Thursday, July 14, 2005 at 11:46 AM

New Iranian Pres: We Shall Have Nukes! v. Pres Bush: Over My Dead Body!

Posted by Anthony L. Hall

A few weeks ago, the Islamic Republic of Iran elected a new president in democratic elections that would’ve made even George Washington, the father of American democracy, proud. Unfortunately, it did not please his presidential heir and namesake, George W. Bush. After all, this curious George only likes democratic elections when those elected share his political views and religious values. And, Iran’s president-elect Mahmoud Ahmadinejad clearly shares neither.

(Incidentally, Bush justifies his dismay by insisting that Ahmadinejad’s election was not free and fair because “an un-elected few decided who was on the ballot”. Of course, Ralph Nader could say (and has said) the same about Bush’s election because of the quadrennial collusion by a few un-elected Democratic and Republican operatives to keep credible third-party candidates off the presidential ballot in key states around the country.)

Iranian President-Elect Ahmadinejad: An erstwhile university professor with a bohemian demeanor. The first non-cleric elected as president who espouses fundamentalist views which make most mullahs seem liberal. And, who is a perplexing and vexing character to Westerners accustomed to one-dimensional caricatures of the leaders of radical Islam.

Ahmadinejad is a proud disciple of the father of Iran’s Islamic revolution, Ayatollah Khomeini. And, he won the presidency and acclaim as the rightful heir to Khomeini by advocating indifference to Western concerns instead of the accommodation and conciliation pursued by outgoing president Mohammed Khatami and proposed by the man he defeated – former president and converted reformer Hashemi Rafsanjani.

Western leaders are apprehensive about Ahmadinejad’s radical views primarily because Iran is feared to be close to (and intent on) developing nuclear weapons. And, they are confounded by his evolving leadership which can be fairly described as enigmatic and charismatic in equal parts.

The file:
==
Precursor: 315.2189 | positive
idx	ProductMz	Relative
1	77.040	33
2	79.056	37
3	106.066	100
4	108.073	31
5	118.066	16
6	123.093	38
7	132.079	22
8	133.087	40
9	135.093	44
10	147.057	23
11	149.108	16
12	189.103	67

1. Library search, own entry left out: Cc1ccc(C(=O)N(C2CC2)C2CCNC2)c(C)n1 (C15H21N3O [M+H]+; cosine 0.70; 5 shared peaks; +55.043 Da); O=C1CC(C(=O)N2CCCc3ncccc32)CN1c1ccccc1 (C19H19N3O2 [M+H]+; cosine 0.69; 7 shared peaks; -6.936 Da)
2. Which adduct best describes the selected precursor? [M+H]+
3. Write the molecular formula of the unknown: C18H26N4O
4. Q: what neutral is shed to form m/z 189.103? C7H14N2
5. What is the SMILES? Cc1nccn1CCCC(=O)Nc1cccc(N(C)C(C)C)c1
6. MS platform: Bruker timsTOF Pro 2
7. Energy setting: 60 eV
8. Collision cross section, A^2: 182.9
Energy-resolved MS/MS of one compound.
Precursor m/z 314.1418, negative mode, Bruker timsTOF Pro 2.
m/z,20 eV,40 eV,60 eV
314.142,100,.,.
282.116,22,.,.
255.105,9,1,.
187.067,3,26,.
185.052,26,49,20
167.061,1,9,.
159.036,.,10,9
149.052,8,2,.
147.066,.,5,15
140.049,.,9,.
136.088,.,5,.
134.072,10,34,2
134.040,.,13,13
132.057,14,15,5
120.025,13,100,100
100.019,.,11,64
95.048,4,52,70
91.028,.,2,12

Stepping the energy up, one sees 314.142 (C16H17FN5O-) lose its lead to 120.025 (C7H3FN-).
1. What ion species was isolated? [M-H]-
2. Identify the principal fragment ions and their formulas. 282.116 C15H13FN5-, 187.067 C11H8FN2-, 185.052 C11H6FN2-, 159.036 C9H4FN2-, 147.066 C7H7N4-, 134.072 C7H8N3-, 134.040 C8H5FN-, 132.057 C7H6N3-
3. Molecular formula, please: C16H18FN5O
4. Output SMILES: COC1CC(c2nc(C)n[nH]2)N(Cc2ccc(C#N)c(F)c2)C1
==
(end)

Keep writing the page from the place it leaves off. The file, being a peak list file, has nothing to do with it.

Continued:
For example, Ahmadinejad says, quite reasonably, that:

“[Our] peaceful nuclear technology has been the result of the scientific development of the young people of Iran. Iran has a right to achieve scientific development in all fields….We need the peaceful nuclear technology for energy, medical and agricultural purposes, and our scientific progress. We need it for the development of our country and we shall carry on with it.”

Now, only hegemonic Christian fundamentalists could argue with that. And, this is precisely why sober and fair-minded Europeans have been negotiating with the Iranians for years to ensure that the development of their nuclear technology comports with these peaceful declarations.

Yet, Ahmadinejad has threatened to replace Iran’s entire negotiating team because he says they’ve been too timid in their talks with the EU about the purpose and scope of Iran’s nuclear programme. He insists that his diplomats must assume a tone that reflects the uncompromising fundamentalist ideology of Iran’s supreme spiritual leader Ayatollah Ali Khamenei – who has decreed the possession of nuclear weapons a divine right of the Islamic Republic. Accordingly, Ahmadinejad has warned that he will not tolerate any attempts by Western powers to impose conditions (proposed by the EU and backed by the US) on Iran’s nuclear programme.

But if it’s “peaceful nuclear technology” they’re pursuing, what’s the problem, right? Well, thanks to Ronald Reagan, in all negotiations concerning nuclear technology, Westerners now adhere to that cold war mantra: Trust but verify! And, it is instructive that Iran is following North Korea’s negotiating strategy of doing everything possible to thwart EU efforts to verify the “peaceful” design of its nuclear programme.

(Perhaps, like the North Koreans, the Iranians have deduced that possessing nuclear weapons is the only deterrent against becoming the second casualty in President Bush’s “democratic” crusade against the so-called Axis-of-Evil (Iraq + Iran + North Korea): 1 down 2 to go…?)

At any rate, pursuant to Ahmadinejad’s more defiant directive, chief nuclear negotiator Hossein Mousavian declared last week that Iran’s new position shall be as follows: